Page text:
[Antennaware] radials

Andrew Ingraham ingraham.ma.ultranet at rcn.com
Thu May 10 18:02:02 EDT 2007

> If you will pardon a newcomer ( to your group) for poking his " beazer" into
> what appears to be an ongoing argument, an argument that I am sure will continue

Actually, there wasn't any argument.  Just some questions and answers (in
March), and my additional recent comments.

> Does he really mean a radial or a counterpoise?

As I say, I'm not a 'verticals' guy, so I don't necessarily know the proper
nomenclature.  But I thought he meant the wire was buried, which I think
makes it count as a radial, even though there was only one and radials
usually implies several, in a mostly radial pattern emanating from the base.

I suppose one could say that a radial system is one form of counterpoise.
It is where the other part of the current at the base of the tower goes.

> I too have served my time working with AM stations, the vertical of my station
> was surrounded by 160 radials that, after the first few feet, were burried under
> egg sized rocks.

Around here, they are either in moist soil, or (more commonly) in wetlands.
My last AM station was in a marsh.  At high tide I think the radials
were submerged.

> However,when working with Ham Band verticals, I have been under the
> impression that a minimum of 4 radial, each 1/4 wave length of the lowest
> frequency to be used was a necessity. ( and yes, I understand that more is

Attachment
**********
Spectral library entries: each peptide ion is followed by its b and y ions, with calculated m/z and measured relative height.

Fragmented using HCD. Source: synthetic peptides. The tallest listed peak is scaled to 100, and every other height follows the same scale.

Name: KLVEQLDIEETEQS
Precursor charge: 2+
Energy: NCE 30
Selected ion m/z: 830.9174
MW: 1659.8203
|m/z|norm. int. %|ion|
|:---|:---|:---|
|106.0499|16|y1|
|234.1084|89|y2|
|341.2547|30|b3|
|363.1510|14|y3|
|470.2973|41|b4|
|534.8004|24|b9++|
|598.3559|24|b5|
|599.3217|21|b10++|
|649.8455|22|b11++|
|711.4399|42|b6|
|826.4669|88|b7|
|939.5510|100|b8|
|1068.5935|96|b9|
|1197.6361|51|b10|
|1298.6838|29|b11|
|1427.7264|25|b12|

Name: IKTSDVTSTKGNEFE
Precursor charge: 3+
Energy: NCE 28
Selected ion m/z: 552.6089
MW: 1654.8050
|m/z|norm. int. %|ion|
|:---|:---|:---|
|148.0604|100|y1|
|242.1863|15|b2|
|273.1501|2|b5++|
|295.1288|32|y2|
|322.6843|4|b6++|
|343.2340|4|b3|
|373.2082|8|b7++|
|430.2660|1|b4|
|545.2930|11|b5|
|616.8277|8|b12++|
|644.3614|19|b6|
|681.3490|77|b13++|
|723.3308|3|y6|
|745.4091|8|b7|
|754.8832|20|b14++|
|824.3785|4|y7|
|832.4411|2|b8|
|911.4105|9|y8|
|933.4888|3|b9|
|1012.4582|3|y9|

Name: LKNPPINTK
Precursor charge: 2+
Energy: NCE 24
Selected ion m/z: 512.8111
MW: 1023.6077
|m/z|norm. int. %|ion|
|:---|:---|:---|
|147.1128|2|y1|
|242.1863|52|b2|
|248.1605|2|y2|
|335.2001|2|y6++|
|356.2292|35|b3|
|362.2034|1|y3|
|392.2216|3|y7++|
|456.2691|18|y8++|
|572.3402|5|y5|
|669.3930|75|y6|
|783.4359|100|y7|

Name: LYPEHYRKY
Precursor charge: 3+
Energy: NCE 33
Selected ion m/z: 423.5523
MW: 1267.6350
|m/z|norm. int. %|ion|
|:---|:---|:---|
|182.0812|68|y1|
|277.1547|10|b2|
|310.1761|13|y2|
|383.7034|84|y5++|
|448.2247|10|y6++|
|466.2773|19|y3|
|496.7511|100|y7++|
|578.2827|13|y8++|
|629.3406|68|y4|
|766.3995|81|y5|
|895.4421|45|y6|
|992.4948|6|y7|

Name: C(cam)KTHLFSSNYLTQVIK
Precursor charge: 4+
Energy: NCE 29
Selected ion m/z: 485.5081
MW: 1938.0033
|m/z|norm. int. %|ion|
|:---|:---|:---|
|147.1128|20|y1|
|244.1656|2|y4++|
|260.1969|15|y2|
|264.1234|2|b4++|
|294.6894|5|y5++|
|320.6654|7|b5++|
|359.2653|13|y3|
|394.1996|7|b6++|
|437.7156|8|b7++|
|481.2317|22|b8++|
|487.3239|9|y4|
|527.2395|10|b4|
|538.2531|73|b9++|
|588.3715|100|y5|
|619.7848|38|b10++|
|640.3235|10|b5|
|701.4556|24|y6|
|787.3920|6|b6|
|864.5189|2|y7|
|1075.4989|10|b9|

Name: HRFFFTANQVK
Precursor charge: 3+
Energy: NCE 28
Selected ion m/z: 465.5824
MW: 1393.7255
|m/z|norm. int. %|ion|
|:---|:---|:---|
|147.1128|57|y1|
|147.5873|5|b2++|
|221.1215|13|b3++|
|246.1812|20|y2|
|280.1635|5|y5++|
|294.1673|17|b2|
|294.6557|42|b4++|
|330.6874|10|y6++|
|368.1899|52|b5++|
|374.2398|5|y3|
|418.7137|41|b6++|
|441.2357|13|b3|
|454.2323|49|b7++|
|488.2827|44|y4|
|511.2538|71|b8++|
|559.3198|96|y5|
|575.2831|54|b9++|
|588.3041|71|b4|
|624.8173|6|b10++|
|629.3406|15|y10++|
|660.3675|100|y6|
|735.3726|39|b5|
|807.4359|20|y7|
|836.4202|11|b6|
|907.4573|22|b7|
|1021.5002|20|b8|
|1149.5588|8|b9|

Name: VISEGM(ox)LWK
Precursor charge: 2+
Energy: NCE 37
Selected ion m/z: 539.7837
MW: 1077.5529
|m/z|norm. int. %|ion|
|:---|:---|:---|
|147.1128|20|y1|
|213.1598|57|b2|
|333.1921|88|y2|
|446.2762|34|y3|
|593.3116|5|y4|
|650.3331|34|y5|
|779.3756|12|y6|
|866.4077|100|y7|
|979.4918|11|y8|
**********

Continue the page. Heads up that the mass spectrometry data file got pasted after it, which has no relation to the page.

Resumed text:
> usually better, up to a certain point, ) Am I wrong about the length or does it
> matter ?

Well, from what I've read elsewhere, burying them (in soil) detunes them so
much that length hardly makes any difference; they just need to be more than
about 1/10 wavelength long to be effective.  The current couples into the
conductive soil, ground water, etc.

If the soil is very dry/rocky, maybe length is more important.

> walk or Juniors swing set, sandbox etcettra) . If that obsticle is a beautiful yard full of
> grass that you are understandably reluctant to dig up, the solution is to beg, borrow or
> otherwise scrounge a side walk trimmer. With it you can easily make very nice, narrow,
> cuts in the grass, without any dirt being thrown up on the grass.  You then simply stuff
> the radial wire into the cut you just made and when you next  water the grass the cuts
> will  disappear.

I've read that some people just lay the wire on the ground, maybe stapled
down to hold it in place, and after a few mows you can't tell that it's
there anymore.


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